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WHAT WORKS IN EDUCATION The George Lucas Educational Foundation

When I first started teaching and was overwhelmed by the demands and complexity of the job, my survival strategy was simply to take all the advice that came my way and implement it. So when my wise mentor suggested that after the first day of school I call all of my second grader's parents, I did so.

In spite of my exhaustion, I called each family and introduced myself. I asked a few questions about their child. I said that their kid had had a good first day. I said I looked forward to working together.

Throughout that year, and the years that followed, I continued this practice -- I had an intuitive feeling that it was key: The positive phone call home. After the first days, as soon as I'd identified the kids who might be challenging, I made it a goal to call home with positive news every week. I'd share this goal with my students, greeting them at the door with something like: "I'm so excited to see you this morning, Oscar! I am going to be watching you really closely today to find some good news to share with your mom this evening. I can't wait to call her and tell her what a good day you had!"

When I taught middle school, this strategy made the difference between an unmanageable group of kids and an easy group. You'd be surprised, perhaps, how desperately an eighth grade boy wants his mom (or dad or grandma or pastor) to get a positive call home. On the first day of school I'd give students a survey that included this question, "Who would you like me to call when I have good news to share about how you're doing in my class? You're welcome to list up to five people. And please let them know I might call -- even tonight or tomorrow!"

First I'd call parents of the kids who I knew would be challenging, those I suspected rarely got positive calls. When an adult answered the phone, I'd say, all in one long breath, "Hi Mrs. ____? I'm calling from ____ middle school with great news about your son, ____. Can I share this news?" If I didn't immediately blurt out the "great news" pieces, sometimes they'd hang up on me or I'd hear a long anxious silence.

Some of these kids were difficult, extremely difficult. However, I was always able to find something sincerely positive about what he or she had done. As the days followed, I kept calling -- "I just wanted to share that today when ____ came into my class he said 'good morning' to me and opened his notebook right away. I knew we'd have a good day!" Sometimes I'd stop in the middle of class and in front of all the students I'd call a parent. The kids loved that. They started begging for me to call their parent too. It was the first choice of reward for good behavior -- "just call my mama and tell her I did good today."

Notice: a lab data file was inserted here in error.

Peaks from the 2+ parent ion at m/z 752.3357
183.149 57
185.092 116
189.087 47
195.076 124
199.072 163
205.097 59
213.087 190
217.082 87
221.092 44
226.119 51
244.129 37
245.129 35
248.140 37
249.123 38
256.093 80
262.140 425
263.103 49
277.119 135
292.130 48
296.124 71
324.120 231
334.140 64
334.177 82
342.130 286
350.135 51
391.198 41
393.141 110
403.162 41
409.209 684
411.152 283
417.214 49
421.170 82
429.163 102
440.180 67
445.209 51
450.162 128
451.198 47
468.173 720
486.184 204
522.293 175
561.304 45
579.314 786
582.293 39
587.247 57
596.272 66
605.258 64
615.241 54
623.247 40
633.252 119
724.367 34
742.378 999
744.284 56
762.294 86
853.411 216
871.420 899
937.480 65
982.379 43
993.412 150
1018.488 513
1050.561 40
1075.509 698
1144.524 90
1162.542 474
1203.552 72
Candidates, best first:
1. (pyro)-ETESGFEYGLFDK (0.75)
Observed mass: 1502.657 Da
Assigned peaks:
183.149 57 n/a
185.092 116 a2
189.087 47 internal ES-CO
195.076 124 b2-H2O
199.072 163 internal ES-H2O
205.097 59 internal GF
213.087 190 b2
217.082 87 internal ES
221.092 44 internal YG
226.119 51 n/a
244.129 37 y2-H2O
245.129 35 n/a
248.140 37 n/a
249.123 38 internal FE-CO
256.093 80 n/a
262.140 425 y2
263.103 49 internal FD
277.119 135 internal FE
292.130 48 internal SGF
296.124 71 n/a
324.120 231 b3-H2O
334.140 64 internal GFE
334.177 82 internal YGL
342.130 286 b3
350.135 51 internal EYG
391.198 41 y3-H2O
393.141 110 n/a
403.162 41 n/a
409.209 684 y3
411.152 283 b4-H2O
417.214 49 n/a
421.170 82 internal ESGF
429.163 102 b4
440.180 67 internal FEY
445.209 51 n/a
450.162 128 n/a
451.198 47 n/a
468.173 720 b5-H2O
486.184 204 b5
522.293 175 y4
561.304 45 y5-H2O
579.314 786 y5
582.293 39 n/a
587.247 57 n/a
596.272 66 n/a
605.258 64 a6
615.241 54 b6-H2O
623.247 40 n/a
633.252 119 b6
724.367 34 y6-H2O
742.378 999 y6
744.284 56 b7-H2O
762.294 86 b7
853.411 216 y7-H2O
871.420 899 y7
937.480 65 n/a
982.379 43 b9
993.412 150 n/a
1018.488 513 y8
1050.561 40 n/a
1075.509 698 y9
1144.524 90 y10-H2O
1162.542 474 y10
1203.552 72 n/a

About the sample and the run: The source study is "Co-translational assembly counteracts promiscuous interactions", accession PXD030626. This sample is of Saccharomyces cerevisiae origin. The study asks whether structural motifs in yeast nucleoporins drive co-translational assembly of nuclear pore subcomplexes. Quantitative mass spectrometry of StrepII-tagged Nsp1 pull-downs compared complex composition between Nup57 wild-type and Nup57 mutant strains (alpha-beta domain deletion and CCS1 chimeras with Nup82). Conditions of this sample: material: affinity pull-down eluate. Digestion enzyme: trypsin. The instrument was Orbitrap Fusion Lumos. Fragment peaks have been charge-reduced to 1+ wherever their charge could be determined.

What shocked and saddened me were the parents who would say, "I don't think anyone has ever called me from school with anything positive about my child." I occasionally heard soft sobbing during these calls.

I'd first used this phone call thing as a strategy for managing behavior and building partnerships and it worked. However, after ten years of teaching I became a parent and my feelings shifted into some other universe. As a parent, I now can't think of anything more I want a teacher to do -- just recognize what my boy is doing well, when he's trying, when he's learning, when his behavior is shifting, and share those observations with me.

I know how many hours teachers work. And I also know that a phone call can take three minutes. If every teacher allocated 15 minutes a day to calling parents with good news, the impact could be tremendous. In the long list of priorities for teachers, communicating good news is usually not at the top. But try it -- just for a week -- try calling a few kid's parents (and maybe not just the challenging ones -- they all need and deserve these calls) and see what happens. The ripple effects for the kid, the class, and the teacher might be transformational.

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How to Get Parents Involved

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Ms. Roy's picture
Ms. Roy
Fourth grade teacher from Marblehead, Massachusetts

I have had the same experience. From early on in my teaching career, I would call parents with good news. As a result, I had few discipline issues. Now, with the advent of email, I find parents very receptive to positive notes home via that method. I send home weekly "positive emails home" to four or five students each week. Not only does this boost a child's self-confidence, it develops a wonderful rapport with parents.

Mary Bigelow's picture

My high school had "Good News" postcards near the teacher's mailboxes (before the era of e-mail). We could take as many as we wanted to send positive comments home, and the secretary would stamp and address them. A parent called me once to say that the postcard was the highlight of her son's week--he had been trimmed from a traveling soccer team and was feeling worthless (as teenagers often do). The note of congratulations for a project made him feel better, and it stayed on the kitchen refrigerator for a long time. It took me only a few minutes to send this feedback, a small investment of my time (actually, I wrote many of them while I was on bus duty).